Perspective | Essential but unrecognized: More than money needed for early care and education industry – EdNC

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“If it was not for the governor, we wouldn’t have made it.”

The early care and education (ECE) industry needed financial support and respect long before the COVID-19 pandemic. The impacts of COVID-19 not only forced many closures and reduced access to child care for families across the board, but the essentiality of the industry also became evident.

In an industry historically plagued with limited financial resources and perpetual staffing issues, the circumstances of operating safely during the pandemic exacerbated the long-standing challenges and increased stressors faced by both public and private programs. Further, the heightened focus on ECE, as evidenced in operational grants from the government and daily adulation of early educators in the news and by families, highlighted what has been lacking for years.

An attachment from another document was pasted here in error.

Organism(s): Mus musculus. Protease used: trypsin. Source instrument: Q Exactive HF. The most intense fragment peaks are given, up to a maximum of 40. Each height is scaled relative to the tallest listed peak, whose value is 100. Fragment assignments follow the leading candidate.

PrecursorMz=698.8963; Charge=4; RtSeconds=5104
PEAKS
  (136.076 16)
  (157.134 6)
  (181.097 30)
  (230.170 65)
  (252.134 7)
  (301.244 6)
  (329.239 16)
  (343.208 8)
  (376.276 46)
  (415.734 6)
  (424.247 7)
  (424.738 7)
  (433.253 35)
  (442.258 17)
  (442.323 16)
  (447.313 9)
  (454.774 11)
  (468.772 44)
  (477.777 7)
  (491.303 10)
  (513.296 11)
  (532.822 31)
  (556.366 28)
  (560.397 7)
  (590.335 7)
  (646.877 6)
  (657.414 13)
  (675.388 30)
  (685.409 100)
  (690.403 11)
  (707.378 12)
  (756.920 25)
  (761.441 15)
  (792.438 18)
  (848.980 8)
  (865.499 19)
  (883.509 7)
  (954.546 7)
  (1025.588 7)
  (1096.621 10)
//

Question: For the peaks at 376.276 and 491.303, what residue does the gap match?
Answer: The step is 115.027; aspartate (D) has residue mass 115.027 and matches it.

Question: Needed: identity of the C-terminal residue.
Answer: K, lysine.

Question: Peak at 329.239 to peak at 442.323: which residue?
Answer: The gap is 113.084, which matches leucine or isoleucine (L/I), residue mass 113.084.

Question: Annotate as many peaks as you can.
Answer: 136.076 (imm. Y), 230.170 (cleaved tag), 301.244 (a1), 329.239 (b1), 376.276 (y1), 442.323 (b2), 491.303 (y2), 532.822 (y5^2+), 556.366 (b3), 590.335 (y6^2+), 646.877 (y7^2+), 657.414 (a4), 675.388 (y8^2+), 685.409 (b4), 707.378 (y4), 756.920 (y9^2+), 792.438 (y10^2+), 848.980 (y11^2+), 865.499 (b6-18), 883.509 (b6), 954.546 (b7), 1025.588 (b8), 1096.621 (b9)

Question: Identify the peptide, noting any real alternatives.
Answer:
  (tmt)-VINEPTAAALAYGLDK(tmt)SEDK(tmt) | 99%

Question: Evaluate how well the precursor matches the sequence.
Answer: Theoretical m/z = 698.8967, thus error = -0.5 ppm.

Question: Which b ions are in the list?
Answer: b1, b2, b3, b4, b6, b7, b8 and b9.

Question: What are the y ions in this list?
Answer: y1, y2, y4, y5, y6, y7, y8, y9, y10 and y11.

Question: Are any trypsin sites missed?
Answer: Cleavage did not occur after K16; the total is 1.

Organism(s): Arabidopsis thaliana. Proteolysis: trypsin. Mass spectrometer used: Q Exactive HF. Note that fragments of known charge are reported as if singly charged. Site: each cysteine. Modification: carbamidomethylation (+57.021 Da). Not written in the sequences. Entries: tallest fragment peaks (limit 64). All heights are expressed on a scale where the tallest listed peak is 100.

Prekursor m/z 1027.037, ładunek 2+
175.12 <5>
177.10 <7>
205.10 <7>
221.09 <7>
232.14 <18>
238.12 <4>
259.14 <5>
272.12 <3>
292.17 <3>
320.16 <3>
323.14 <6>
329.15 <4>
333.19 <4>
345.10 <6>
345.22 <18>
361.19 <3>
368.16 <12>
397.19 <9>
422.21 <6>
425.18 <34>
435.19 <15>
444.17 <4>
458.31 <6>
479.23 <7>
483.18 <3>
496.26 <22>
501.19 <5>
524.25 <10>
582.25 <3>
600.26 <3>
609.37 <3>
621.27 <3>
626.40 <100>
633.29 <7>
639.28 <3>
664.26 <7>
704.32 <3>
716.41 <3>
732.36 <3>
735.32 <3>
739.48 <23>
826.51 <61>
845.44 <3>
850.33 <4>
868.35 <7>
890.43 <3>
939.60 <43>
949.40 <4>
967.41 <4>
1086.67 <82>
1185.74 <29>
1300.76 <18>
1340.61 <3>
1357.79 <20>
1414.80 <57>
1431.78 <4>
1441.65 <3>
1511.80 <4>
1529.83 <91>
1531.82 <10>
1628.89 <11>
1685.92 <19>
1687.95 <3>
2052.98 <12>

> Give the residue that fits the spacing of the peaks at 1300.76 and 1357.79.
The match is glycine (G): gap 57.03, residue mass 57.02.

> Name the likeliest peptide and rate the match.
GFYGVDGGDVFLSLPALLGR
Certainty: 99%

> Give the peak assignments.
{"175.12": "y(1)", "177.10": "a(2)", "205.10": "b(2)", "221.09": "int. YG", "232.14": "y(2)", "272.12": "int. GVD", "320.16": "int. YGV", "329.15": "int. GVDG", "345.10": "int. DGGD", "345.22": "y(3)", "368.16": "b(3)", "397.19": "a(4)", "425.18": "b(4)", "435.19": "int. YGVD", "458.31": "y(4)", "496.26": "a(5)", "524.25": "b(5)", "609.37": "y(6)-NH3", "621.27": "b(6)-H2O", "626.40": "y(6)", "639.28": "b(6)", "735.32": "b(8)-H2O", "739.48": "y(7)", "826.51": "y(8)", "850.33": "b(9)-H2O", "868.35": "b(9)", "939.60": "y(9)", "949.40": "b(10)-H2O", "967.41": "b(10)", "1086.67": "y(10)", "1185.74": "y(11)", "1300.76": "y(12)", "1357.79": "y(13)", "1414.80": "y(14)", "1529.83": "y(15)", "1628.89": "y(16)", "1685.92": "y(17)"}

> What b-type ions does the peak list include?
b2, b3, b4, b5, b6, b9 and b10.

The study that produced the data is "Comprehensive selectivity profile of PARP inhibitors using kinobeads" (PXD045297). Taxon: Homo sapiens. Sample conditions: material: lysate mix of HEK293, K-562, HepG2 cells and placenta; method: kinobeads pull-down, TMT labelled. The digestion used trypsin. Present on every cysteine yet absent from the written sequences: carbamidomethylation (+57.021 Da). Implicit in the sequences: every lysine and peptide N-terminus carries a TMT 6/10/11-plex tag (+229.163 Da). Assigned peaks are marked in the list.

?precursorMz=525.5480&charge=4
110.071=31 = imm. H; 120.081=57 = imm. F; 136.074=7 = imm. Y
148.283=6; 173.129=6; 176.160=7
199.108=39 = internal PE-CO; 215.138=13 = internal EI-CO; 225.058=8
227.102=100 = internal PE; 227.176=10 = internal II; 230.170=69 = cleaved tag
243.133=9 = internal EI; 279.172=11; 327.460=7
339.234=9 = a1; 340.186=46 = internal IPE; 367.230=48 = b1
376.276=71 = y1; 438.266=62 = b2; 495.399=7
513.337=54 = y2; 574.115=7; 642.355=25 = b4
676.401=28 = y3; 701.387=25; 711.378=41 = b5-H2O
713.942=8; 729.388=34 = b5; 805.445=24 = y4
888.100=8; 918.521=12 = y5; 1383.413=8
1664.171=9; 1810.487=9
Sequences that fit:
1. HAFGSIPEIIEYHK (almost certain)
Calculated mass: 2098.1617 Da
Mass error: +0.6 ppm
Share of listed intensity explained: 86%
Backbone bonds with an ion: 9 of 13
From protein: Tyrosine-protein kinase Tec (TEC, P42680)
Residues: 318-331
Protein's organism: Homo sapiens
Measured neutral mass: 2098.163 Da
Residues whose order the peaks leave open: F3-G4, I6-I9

The government and society as a whole have responded to the challenges faced in the early care and education industry during the pandemic. North Carolina administrators, directors, and teachers who participated in a recent study highlight recommendations for revitalizing and re-envisioning an ailing industry and for increasing respect for this essential and hazardous profession.

Those working within the early care and education field providing direct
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